If you own a Shepherd or a Malinois, don’t be too quick to start training your dog since not all can be mondioring dogs. “It all depends on the dog’s drive, character and courage, and they are all supposed to be balanced,” de Leon explains.
“The dog shouldn’t be biting or ‘nanggigigil’ all the time. Trainers look for a calm and balanced dog.” And when it came to what age the dogs are supposed to start training, “Trainers have the eye to spot puppies with potential. The earlier the better, but training needs to be suited to the puppy’s age.”
Training champion dogs
The adage “you can’t teach an old dog new tricks” doesn’t apply to these trainers. As long as the dog has the right balance of character and is physically well, they can prepare it for mondioring. The sport can also easily transition the dog into more serious jobs like being K-9 dog, bomb sniffers, or rescue. “It depends on the handler. There are some dogs in the workforce that also do mondioring at the same time.”
Mondioring trainers are usually found in their offices and day jobs; de Leon is a data analyst when he is not in the field training his dog. “It takes a lot of hard work for a mondioring trainer to pass trials. There must be passion for the breed, and discipline for the dog and the handler,” says de Leon, “and training is a year-round event.”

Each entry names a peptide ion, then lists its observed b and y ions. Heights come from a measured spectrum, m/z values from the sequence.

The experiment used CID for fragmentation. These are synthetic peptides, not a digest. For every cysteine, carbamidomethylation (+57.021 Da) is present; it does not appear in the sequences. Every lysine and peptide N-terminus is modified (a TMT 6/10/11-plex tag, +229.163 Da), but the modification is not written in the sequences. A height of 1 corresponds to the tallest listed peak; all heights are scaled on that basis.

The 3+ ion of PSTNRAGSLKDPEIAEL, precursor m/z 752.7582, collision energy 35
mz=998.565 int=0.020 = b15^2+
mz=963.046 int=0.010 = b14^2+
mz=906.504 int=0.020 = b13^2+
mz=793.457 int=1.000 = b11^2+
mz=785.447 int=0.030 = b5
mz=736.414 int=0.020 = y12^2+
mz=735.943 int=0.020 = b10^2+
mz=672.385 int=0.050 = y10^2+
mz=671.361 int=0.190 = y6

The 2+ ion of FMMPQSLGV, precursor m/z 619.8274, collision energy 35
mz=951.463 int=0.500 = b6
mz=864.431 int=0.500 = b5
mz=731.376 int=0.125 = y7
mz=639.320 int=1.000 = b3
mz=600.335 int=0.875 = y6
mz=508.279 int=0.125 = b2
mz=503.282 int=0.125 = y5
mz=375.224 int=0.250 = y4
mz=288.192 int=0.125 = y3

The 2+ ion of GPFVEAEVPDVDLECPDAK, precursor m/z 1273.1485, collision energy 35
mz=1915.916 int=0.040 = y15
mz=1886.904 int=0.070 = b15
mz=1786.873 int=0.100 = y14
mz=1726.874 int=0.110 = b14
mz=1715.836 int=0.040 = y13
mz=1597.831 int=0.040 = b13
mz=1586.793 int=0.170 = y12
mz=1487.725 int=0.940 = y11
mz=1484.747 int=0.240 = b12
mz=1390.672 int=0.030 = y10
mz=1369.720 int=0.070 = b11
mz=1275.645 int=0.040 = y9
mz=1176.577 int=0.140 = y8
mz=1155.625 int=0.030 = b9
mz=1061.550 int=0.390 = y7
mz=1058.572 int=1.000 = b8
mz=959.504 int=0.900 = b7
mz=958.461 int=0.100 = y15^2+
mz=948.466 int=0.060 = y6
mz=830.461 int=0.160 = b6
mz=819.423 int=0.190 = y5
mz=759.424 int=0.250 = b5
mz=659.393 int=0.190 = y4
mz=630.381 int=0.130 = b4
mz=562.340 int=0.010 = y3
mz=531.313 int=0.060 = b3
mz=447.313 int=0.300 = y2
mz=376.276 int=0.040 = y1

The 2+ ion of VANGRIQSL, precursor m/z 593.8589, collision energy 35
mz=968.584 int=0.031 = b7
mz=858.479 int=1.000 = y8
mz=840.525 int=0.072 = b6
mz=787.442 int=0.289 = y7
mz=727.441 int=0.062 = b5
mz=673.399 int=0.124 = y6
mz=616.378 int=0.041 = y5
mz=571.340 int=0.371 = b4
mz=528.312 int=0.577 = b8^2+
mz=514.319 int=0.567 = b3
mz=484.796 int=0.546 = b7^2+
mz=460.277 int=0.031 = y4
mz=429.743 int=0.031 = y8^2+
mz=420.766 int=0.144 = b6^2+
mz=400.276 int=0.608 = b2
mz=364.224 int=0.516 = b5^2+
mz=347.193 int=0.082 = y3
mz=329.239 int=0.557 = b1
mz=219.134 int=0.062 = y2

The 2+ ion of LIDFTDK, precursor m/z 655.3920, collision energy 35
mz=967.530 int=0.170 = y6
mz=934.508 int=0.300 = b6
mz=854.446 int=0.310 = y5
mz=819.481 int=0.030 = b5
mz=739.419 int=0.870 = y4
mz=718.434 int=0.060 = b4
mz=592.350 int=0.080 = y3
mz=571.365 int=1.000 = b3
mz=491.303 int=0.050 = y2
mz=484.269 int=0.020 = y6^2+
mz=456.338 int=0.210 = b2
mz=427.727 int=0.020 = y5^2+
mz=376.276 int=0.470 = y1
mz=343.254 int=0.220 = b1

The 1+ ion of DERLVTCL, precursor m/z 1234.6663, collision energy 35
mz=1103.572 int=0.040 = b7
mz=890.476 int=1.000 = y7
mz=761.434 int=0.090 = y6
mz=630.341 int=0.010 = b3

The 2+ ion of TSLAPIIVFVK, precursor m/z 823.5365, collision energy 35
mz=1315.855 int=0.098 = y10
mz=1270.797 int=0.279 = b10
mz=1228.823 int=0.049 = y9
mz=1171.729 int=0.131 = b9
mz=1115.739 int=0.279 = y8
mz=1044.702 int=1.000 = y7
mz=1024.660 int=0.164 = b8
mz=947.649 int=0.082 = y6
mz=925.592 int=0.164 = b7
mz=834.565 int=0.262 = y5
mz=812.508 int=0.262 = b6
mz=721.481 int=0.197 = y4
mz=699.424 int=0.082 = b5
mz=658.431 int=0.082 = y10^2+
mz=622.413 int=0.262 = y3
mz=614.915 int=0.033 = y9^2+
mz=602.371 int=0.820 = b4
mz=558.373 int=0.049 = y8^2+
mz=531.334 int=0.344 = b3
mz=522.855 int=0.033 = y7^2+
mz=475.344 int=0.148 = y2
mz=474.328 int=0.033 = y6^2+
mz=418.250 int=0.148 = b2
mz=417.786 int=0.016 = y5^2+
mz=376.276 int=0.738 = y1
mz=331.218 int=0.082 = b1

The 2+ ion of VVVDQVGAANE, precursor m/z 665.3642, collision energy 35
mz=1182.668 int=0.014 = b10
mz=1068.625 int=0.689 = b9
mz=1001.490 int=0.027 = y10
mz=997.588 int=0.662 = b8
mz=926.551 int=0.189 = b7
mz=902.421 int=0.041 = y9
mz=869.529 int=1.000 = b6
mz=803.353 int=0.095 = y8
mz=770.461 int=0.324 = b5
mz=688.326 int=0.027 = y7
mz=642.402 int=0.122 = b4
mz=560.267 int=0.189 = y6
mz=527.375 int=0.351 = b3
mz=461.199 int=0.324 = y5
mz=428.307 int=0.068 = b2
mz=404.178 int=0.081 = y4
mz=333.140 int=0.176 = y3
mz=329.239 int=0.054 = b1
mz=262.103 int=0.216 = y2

To every challenge, there are tons of lessons, and de Leon elaborates on the top three from his mondioring experience. “First is to instill discipline on yourself and dog. Sometimes there are days where you don’t feel like training, but you must keep in mind that it’s a necessity. Then there is patience; there are dogs that are slow learners. Finally, you need to have passion for both the dog and the sport. One can’t be without the other.”
With this growing certified dog sport, the country can count on our dogs to bring home the doggy treat. For more information on the FCI Asia and the Pacific Section Dog Show 2012, contact PCCI via email at firstname.lastname@example.org or telephone number 721 8345 and 721 7152.
About the Philippine Canine Club, Inc.
The Philippine Canine Club, Inc. was organized on March 21, 1963, as a non-stock, non-profit service-oriented corporation for the purpose of promoting and encouraging the love for purebred dogs. The Club’s charter extends until year 2038 and authorizes PCCI to maintain a registry of purebred dogs or stud books and to conduct dog shows and competitions.
PCCI maintains a registry of regular and associate members, and of litters and kennel names. PCCI also issues registration certificates and certified pedigree certificates of dogs, and confers championship titles, obedience and field trial titles to qualified dogs. PCCI issues dog show judging licenses to qualified members for individual breeds, groups of breeds and all breeds of purebred dogs.